John Day Dam and Lake Umatilla

John Day Lock and Dam was authorized by Congress for power, navigation, and flood control in the 1950 Flood Control Act and amended in 1957. The project was completed in 1971 near the city of Rufus, Oregon, 215 miles upstream of the Pacific Ocean. Lake Umatilla extends upstream of the dam for 110 miles to McNary Dam.

John Day Dam, Lake Umatilla, and associated facilities are operated for Hydropower, Navigation, Flood Risk Management, Fish & Wildlife, Recreation, Water Quality, and Irrigation.

Quick Facts

  • Stream: Columbia River (RM 215.6)
  • Location: Rufus, Oregon
  • Owner: U.S. Army Corps of Engineers, Portland District
  • Authorized Purposes: Hydropower, Navigation, Flood Control (1950 Flood Control Act)
  • Other Purposes: Recreation, Fish and Wildlife, Water Quality, Irrigation
  • Type of Project: Storage
  • Authorized Flood Storage: 535,000 acre-feet
  • John Day
  • Completed: 1972
  • Height: 281 feet
  • Length: 5,543 feet
  • Features: powerhouse, spillway, navigation lock, fish passage facilities
  • Forebay Elevation Normal Operating Range: July-September 265-268 feet msl / November-June 260-265 feet msl
  • Spillway Capacity (max): 1,560,000 cfs
  • Generation Capacity: 2,160 MW, 16 Units
  • Hydraulic Capacity: 322,000 cfs

Authorized Purposes

John Day Dam has 16 turbine units and a total generating capacity of 2,480 megawatts.
John Day Dam navigation lock is the third of eight locks encountered in the Columbia-Snake Inland Waterway, a 465-mile river highway that allows barge transport of commodities between the Pacific Ocean and Lewiston, Idaho. Annually, about 10 million tons of commercial cargo pass through the John Day lock.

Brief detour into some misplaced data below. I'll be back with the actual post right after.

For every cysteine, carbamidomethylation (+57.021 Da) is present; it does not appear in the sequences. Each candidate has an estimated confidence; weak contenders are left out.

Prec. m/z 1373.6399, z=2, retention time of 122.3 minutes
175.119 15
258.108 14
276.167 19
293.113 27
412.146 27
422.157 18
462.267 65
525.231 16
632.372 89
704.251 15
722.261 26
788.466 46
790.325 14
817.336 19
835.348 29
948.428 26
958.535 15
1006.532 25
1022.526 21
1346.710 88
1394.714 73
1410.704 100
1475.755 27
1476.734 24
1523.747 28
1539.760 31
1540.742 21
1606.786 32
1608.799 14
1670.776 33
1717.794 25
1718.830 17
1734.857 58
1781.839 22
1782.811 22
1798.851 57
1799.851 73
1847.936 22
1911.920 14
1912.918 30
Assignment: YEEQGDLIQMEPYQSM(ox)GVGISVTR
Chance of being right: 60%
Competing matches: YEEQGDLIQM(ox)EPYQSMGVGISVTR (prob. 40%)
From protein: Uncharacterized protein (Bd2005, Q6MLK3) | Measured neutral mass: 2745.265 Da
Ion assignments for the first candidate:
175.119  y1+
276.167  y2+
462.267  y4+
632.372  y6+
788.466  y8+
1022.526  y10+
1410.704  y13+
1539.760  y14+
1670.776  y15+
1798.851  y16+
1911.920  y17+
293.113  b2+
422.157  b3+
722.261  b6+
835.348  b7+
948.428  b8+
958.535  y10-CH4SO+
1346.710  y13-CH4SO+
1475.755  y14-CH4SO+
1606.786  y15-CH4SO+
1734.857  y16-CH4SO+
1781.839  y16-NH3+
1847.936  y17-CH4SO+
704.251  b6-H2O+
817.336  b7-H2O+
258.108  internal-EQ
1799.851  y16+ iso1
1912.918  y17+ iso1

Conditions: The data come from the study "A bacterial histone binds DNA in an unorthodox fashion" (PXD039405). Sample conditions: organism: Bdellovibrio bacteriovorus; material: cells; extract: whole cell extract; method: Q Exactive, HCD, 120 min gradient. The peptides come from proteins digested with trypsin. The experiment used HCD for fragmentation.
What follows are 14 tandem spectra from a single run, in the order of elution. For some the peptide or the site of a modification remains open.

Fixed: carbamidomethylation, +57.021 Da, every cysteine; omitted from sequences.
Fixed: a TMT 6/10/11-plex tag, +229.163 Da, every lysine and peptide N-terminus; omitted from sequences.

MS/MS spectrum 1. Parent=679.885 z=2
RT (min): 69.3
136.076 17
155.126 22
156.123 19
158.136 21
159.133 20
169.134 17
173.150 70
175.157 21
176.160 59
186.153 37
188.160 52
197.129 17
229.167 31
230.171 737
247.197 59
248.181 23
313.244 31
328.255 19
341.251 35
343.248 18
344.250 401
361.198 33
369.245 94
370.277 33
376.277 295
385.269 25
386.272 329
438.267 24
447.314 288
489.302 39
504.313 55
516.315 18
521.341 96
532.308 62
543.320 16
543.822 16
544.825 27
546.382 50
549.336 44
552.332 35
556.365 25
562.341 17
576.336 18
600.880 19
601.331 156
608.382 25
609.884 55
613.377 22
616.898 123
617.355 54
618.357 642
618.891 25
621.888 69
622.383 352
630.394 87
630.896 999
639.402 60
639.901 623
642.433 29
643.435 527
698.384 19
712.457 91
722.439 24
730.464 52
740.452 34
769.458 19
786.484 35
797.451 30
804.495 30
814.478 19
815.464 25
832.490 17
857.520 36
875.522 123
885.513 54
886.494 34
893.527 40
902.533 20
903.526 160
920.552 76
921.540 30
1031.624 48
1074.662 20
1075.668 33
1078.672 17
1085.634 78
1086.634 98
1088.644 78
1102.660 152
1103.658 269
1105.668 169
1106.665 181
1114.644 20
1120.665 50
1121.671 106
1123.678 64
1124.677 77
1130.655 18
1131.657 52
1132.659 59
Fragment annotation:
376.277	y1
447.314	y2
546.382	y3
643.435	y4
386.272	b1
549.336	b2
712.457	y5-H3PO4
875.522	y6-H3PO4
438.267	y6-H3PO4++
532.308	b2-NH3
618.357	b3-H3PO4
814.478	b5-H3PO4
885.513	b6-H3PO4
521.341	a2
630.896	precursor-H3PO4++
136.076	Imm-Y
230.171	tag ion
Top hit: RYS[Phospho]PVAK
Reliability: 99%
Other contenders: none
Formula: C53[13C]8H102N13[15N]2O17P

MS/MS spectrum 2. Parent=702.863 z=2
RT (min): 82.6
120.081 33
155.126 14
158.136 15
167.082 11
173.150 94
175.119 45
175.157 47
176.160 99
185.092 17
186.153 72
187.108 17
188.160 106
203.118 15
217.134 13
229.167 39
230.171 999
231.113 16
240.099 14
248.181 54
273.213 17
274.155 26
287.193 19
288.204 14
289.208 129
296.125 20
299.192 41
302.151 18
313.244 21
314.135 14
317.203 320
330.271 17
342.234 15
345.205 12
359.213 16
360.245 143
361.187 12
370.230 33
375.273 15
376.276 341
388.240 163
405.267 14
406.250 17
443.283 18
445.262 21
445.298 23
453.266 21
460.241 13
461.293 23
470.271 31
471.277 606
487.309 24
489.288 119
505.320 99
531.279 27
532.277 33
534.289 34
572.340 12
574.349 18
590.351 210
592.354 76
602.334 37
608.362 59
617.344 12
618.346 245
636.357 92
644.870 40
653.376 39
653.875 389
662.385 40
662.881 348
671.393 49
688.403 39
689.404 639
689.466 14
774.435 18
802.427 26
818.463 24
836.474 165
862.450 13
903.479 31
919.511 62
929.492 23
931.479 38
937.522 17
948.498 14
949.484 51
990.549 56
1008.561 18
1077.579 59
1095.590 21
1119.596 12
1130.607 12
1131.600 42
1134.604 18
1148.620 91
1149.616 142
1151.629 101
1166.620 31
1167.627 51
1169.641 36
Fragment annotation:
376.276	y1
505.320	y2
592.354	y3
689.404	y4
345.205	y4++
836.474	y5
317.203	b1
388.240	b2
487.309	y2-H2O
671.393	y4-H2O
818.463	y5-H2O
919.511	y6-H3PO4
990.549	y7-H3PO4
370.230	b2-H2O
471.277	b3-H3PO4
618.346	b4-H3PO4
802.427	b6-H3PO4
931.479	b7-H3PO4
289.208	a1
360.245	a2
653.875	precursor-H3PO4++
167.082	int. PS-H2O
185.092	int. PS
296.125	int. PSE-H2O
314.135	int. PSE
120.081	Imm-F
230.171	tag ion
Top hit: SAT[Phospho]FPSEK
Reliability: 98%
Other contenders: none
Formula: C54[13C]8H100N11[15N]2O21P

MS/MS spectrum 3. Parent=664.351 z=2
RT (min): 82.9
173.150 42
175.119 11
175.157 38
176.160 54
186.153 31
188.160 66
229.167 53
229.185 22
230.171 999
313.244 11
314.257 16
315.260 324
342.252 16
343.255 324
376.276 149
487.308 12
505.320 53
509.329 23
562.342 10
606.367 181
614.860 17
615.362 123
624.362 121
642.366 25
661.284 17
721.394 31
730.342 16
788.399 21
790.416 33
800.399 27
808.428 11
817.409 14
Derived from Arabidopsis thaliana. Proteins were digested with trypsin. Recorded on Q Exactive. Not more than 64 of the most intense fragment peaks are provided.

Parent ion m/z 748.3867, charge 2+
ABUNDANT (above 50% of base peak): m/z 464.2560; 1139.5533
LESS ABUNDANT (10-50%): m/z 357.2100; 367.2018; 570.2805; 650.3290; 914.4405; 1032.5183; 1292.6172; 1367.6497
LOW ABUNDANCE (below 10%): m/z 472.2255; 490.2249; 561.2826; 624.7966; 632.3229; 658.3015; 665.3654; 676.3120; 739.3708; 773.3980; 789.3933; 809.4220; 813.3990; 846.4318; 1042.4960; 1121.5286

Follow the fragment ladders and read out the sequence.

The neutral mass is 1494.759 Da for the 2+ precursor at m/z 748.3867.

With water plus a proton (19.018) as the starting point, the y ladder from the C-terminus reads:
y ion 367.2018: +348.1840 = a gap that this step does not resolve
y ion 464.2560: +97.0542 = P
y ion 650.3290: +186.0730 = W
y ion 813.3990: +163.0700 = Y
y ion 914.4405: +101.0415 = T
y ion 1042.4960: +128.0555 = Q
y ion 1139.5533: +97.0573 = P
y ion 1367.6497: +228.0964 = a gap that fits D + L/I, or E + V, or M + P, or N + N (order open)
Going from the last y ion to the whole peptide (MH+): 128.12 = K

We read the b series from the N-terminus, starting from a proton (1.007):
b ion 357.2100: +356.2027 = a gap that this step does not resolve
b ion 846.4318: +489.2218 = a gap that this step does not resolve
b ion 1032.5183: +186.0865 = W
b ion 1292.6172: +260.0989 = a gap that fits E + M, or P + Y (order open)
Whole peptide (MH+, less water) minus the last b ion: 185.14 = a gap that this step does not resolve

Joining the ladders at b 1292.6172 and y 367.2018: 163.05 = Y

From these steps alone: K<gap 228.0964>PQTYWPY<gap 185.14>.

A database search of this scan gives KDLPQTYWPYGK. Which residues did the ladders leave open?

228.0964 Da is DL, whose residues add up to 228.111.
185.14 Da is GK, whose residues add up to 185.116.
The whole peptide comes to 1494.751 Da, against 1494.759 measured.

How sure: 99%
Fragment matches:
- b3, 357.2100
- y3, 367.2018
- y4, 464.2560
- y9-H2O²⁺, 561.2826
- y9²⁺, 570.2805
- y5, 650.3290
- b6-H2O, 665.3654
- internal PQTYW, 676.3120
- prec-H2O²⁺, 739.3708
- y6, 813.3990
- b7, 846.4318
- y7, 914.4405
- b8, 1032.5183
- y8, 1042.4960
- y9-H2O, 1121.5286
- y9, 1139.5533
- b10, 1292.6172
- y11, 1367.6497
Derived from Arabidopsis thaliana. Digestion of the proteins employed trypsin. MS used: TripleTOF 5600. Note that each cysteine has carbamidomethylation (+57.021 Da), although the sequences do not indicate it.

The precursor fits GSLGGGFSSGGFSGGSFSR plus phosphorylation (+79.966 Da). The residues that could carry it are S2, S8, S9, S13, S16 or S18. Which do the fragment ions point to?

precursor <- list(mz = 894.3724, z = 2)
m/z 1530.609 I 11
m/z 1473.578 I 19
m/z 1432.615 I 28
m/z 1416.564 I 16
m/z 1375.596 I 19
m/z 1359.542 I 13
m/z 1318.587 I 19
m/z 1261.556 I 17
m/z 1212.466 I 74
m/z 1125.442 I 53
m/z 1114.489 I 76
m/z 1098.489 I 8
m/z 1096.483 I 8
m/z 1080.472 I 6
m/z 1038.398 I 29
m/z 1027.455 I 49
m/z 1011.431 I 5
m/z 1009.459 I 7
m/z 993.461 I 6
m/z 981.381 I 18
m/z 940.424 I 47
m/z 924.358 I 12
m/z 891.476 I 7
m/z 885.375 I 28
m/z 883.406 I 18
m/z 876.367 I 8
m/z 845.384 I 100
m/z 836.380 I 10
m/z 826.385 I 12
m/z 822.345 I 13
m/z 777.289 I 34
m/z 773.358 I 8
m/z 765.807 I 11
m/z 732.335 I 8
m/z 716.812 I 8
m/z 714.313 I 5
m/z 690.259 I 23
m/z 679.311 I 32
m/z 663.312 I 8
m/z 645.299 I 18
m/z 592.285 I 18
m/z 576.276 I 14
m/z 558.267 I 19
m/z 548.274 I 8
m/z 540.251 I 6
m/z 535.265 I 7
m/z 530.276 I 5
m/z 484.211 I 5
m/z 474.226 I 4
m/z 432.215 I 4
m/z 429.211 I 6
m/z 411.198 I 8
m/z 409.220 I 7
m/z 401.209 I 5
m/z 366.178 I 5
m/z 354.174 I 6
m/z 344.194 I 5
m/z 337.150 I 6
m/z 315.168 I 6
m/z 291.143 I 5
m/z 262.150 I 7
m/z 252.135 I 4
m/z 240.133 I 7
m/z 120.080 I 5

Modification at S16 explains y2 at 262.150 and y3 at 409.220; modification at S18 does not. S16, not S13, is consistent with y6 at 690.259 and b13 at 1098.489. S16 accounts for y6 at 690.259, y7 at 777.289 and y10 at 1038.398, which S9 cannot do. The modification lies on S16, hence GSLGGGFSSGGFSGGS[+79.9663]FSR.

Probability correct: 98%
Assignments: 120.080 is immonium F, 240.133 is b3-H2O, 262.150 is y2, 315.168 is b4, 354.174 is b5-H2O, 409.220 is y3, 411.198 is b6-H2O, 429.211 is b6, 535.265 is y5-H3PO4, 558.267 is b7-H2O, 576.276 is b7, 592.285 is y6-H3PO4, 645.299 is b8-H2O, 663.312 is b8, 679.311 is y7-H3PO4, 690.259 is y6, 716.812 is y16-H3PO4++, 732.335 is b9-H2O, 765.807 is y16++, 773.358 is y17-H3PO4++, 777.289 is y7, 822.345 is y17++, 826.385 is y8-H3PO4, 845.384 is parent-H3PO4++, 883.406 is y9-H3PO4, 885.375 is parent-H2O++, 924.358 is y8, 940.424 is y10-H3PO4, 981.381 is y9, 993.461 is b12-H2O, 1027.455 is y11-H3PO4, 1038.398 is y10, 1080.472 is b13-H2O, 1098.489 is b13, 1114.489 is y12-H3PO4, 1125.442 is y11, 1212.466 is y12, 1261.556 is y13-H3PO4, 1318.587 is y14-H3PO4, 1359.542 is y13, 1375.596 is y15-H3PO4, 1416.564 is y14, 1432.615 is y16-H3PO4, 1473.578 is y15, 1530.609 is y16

Flood Risk Management
John Day Dam was originally authorized for 2 million acre-feet of flood control storage; however, due to concerns from local and downstream interests, the authorization was amended to 500,000 acre-feet in 1957
Water Quality
Water quality is monitored and managed consistent with Clean Water Act and state standards for the health of aquatic species. During spill for juvenile fish passage at the four Lower Columbia and four Lower Snake River projects, the Corps implements a Water Quality Program to manage total dissolved gas.
Popular recreational activities at John Day Dam and Lake Umatilla include boating, fishing, windsurfing, kiteboarding, hiking, wildlife viewing, camping, and more. There are several state parks and Corps recreation areas along the shoreline of Lake Umatilla.
Fish & Wildlife
John Day Dam has two fish ladders—one on each shore—to provide a passage route for upstream-migrating fish, including adult salmon and steelhead, lamprey, sturgeon, shad, and others. Passage routes operated for downstream-migrating fish are the spillway, two spillway weirs, and a juvenile bypass system.